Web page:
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missi04

Roman Persecution Of Christians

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hey everybodi,

do you think the Roman persecution of Christians during the first three centuries of the Common Era impact on the spread of Christianity... and to what extent? B)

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I guess people who felt the apocalypse was imminent could prove their faith dramatically and go out with a bang.

 

But something else was probably at work. In a time of increasing troubles, Christianity offered a community, a world view, a promise of afterlife - and a charitable organization. All these things still inspire converts 2000 years later.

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I agree with Ursus, it was more a reflection of the social atmosphere at the time than as a result of 'persecutions'. The persecutions are over-hyped in their importance anyway.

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what were the significant differences between roman beliefs and christian beliefs throuht this period of time?

Well, that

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why would u say over-hyped in their importance anyway?

It's not the importance of the over-hype, but whether or not some of it actually happened. For instance, Nero is often heavily labelled as a great persecutor. Well he was, that's true, but it wasn't just a direct assault on Christians, but on counter-culture groups all over. Same thing with Domitian. He is often labelled as one of the worst christian persecutors, but it simply lacks historical evidence.

 

I talked about that a bit in this thread.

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This is, I must admit, a sore point with me. The rough approximate estimate of people killed during the persecutions is around 2000, if what I have learned over the years is true. And if my memory serves. Now this was over the course of hundreds of years. More people than this could die in the games in a very quick time. Certainly more pagans were slaughtered as Christianity made its way to the top of the religious ladder than the oppossite. In fact hundreds of thousands were slaughtered by the Christians in the century following Theodosius. One must not forget that it went on for hundreds of years. Justinian finally made pagan worship a capital crime! He even tried to buy the Jews!

Much is made of the "persecutions" by the Christian's themselves. They have always played the sympathy card. Begging ignorance and innocence whilst murdering millions over the course of centuries. There was no Roman religion, as far as I am aware, that commanded that non believers be killed. I am afraid many passages such as the following, have led to the death of millions.

Exdodus 20:5 Thou shalt not bow down thyself to them, nor serve them: for I the LORD thy God [am] a jealous God, visiting the iniquity of the fathers upon the children unto the third and fourth [generation] of them that hate me;

 

The amount of church driven propaganda behind the stories of the persecutions cannot be underestimated. When one pools all the years of persecution together, there are less than 2 decades over the course of centuries. Also alot of the stories cannot be confirmed. If my understanding is correct, there is not a shread of archaeological eveidence to back the story of Nero's persecution. The number of Christian's actually in Rome at that time would have been few indeed. I have heard they numbered less than 0.05 of the total population of Rome, or less. All we have is from some writings that may or may not have been tampered with. It is a well known fact that the Bishop Eusebius was a known tamperer. Who actually claimed that to tell a lie on behalf of Christianity's cause was justified. People as long ago as Voltaire's time knew Eusebius had doctored Josephus.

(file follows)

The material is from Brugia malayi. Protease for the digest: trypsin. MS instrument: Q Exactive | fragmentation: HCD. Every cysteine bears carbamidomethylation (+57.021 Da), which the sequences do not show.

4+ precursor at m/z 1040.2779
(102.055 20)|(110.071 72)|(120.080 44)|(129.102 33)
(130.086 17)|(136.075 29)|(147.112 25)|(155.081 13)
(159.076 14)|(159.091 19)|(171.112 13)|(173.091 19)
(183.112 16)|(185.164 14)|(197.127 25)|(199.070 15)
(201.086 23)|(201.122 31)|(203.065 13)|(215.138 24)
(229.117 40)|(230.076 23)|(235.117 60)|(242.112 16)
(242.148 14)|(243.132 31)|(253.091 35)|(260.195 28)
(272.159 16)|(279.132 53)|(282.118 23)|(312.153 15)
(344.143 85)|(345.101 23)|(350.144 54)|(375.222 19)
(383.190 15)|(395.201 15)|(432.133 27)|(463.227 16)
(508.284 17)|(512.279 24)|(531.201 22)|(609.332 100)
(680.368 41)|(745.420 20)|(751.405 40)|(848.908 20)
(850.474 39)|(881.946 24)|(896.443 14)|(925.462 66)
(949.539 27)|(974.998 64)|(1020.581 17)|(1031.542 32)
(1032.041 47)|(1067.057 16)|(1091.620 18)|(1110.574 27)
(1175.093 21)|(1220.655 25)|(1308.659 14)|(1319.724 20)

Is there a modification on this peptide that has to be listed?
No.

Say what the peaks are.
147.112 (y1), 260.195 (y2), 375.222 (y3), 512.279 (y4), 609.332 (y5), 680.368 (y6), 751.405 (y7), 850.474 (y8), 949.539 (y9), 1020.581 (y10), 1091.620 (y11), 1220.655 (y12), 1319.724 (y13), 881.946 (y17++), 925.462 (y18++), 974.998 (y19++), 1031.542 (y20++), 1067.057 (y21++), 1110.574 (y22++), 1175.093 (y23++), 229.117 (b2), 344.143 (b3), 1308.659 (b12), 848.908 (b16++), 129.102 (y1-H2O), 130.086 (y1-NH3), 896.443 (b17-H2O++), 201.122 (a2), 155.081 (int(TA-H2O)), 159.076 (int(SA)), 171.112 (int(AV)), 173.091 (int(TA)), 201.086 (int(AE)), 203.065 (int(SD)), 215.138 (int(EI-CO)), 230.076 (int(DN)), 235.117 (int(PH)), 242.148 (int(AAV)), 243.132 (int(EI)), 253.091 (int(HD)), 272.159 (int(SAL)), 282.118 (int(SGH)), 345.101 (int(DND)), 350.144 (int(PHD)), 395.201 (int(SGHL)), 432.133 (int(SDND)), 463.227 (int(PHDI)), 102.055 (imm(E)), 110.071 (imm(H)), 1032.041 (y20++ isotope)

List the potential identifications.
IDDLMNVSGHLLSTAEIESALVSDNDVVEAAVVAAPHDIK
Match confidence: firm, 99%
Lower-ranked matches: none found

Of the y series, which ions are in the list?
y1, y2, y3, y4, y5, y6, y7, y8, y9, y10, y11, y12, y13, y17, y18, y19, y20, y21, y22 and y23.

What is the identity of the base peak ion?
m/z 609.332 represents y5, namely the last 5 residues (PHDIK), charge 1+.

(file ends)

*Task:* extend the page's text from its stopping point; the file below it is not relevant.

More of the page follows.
Oh well, this is not a religious discussion.

 

I think the greatest factor in spreading Christianity was the army. They first spread the tale of Mithras. The god who was born 25 December to a virgin mother, had 12 apostles, was crucified, rose to Heaven to join Helios etc etc. It was just a simple matter to change the name of the god from Mithras, to Jesus and alter the story a little. In an age of illiteracy, this exchange would have easily passed unnoticed by the masses. And even if many did notice... well, modern history has taught us that if one repeats a lie often enough, it becomes truth.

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Actually, from what I've read the army as a whole was the last bastion of paganism. Most military establishments are conservative and bound by tradition. This is especially true if most of the recruits come from rural areas, which tend towards conservatism for their own reasons.

 

My readings also indicate Mithraism was mostly confined to the officer corps and imperial administrators. The grunts of the army would not likely been initiated into the Mithraic mysteries, and would not likely used him as a bridge to Christ.

 

[both of the above statements are based on many works, but largely _The Roman Soldier_ by G.R. Watson, Cornell University Press, Ithaca, 1969.]

 

I rather agree with the sentiments that the Christian perception of Roman persecution is rather overplayed. The Druids among the Celtic pagan types have a much better basis for grumbling about Roman opposition.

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